• Other classes: There are a number of other classes of amplifiers, such as G, H, S, etc. Although some experts would certainly argue with me, most of these designs are actually clever variations of the class AB design, however they result in higher efficiency for designs that require very high output levels (500W and up for example). At this time I will not go into the details of all of these other classes. Suffice to note that Class D (among A, B, AB, D, S, G, H classes) is the class that represents a major delta in the way it operates as compared to the other audio amplifier classes. Sometimes the consumer marketplace promotes Class D amplifiers as being "digital". The marketplace tends to toss around the word "digital" a lot, there is no really standardized definition (that I am aware of) that deems an amp "digital". To find out what a vendor means when they use the word digital with regard to an amp requires research into the design of the amp. Most likely the vendor is just using a buzz word that the consumer may associate with a superior technology.

Why do Amplifiers have different power ratings for different “ohms"?

Audio Power amplifiers are typically rated for "8 ohm" and "4 ohm” loads, and more and more (the higher end pro amps) are also giving ratings for continuous operation using "2 ohm" loads (loads being speakers, you can see more info on this topic in my article on speakers). If you have ever looked at a spec sheet for a decent quality amplifier, you probably noticed that the power output of an amplifier is higher when the load impedance (number of ohms) is lower. Important: a load with a low number of ohms is a more difficult load than one with a higher number of ohms! That is, a 4 ohm speaker is harder for an amplifier to drive than an 8 ohm speaker. The performance capabilities of an amplifier when driving low impedance loads is closely related to the capabilities of its power supply.

If we had a perfect amplifier (and it was plugged into an outlet that had unlimited current capability), its output power rating would double each time the load impedance was halved. For example, let's say the amplifier puts out 200 watts per channel at 8 ohms. At 4 ohms, it would put out 400 watts per channel, at 2 ohms it would put out 800 watts per channel, and at 1 ohm it would put out 1600 watts per channel. For the perfect amplifier, one could keep going with this until the load impedance approached zero, at which time the amplifier output would approach infinity! On the other side, if the load impedance was 16 ohms, the amplifier would put out only 100 watts per channel. In this direction, one could keep raising the load impedance, and the power output would grow smaller and smaller.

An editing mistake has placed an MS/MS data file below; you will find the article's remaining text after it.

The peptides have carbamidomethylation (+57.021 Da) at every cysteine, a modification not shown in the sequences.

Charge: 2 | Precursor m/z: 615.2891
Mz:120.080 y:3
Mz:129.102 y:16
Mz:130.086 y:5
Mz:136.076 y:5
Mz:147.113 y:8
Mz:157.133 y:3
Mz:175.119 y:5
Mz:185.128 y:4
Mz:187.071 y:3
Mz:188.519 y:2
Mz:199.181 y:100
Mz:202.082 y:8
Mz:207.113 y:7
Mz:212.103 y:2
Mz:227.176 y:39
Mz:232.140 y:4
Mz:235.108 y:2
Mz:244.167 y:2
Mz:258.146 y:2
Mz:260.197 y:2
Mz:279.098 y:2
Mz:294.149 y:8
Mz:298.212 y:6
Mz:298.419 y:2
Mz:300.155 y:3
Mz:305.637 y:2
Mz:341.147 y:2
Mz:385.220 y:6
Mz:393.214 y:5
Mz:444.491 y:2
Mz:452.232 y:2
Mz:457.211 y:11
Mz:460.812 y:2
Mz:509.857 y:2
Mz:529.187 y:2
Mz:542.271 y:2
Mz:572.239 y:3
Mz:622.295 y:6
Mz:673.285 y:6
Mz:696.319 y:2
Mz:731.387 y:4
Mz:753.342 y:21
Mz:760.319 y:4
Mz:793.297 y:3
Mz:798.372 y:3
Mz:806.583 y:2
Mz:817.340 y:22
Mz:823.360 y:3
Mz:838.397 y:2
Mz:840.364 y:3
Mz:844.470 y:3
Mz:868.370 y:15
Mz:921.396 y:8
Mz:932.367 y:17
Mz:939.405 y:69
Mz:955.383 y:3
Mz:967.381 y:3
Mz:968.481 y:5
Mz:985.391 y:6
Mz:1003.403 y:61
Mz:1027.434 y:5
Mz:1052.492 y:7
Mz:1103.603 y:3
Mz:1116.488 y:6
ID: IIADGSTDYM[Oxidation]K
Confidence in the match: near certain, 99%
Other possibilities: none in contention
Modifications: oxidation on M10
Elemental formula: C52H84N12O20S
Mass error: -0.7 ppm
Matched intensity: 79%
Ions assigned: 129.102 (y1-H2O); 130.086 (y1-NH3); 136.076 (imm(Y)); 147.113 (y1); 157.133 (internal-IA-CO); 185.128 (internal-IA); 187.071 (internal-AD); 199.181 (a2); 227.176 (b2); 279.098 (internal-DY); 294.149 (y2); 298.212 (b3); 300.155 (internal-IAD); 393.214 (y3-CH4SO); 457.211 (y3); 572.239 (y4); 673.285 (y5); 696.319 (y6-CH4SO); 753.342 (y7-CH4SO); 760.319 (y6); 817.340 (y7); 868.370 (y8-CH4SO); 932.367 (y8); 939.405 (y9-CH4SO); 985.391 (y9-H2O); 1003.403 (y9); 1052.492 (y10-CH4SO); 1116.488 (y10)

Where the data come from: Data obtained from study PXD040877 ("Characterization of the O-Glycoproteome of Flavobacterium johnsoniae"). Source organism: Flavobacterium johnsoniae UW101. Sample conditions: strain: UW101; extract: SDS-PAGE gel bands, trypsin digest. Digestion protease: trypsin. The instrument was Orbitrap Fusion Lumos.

The power supply of the perfect amplifier generates a DC voltage that does not change no matter how much current is demanded from it. This means that the perfect amplifier can drive an unlimited number of speakers. In the real world, amplifiers have real power supplies which do have limits as to how much current they deliver (and real world amps use output devices that are only rated for so much current before they self destruct). For such typical amplifiers, the 4 ohm power rating is usually about 50% more than the 8 ohm rating (and if a 2 ohm rating is given, this is maybe double that of the 8 ohm rating). Amplifiers with exceptional power supply designs will do better than this, but eventually a limit will be reached (if by nothing else the AC outlet can only deliver so much current!). Lesser designs will "run out of juice” when driving the heavier loads. Most decent amplifier spec sheets will specify how much power the amp can deliver into various load impedances.  If an amp’s spec sheet gives a 8 and 4 ohm rating, be careful before using the amp with 2 ohm loads.  It might work, but more likely it will be stressed out and may overheat or fail prematurely. 

Amplifiers utilizing exceptional power supply designs will invariably be the more expensive units available, and possibly the (physically) heavier designs. This is because good power supply designs usually require heavier and better (low loss) "magnetics". All power supplies utilize some combination of transformers, rectifiers, capacitors, and in the case of some so called "digital" amplifiers, switching components.

"Analog" Amplifiers: All amplifiers in use by DJs today process analog input (music) signals. An analog signal is a continuous wave signal, a digital signal is an analog signal which has been converted to a sequence of numbers. Analog when spoken in terms of power amplifiers typically refers to the design of the power supply and/or output stage, and most analog amps are those with a straight Class AB design. A so called analog amplifier has a power supply which typically uses a large power transformer, a rectifier circuit, and large capacitors. These three basic devices convert the AC voltage from the outlet to a lower voltage (more suitable for the internal needs of the unit), change it from AC to DC, and filter and store energy. These types of power supplies have been around for many years; they are relatively simple and reliable. The downside is that the power transformer is usually large and quite heavy (the transformer core utilizes a considerable amount of iron), and the capacitors (a minimum of two are normally used) can also large and bulky.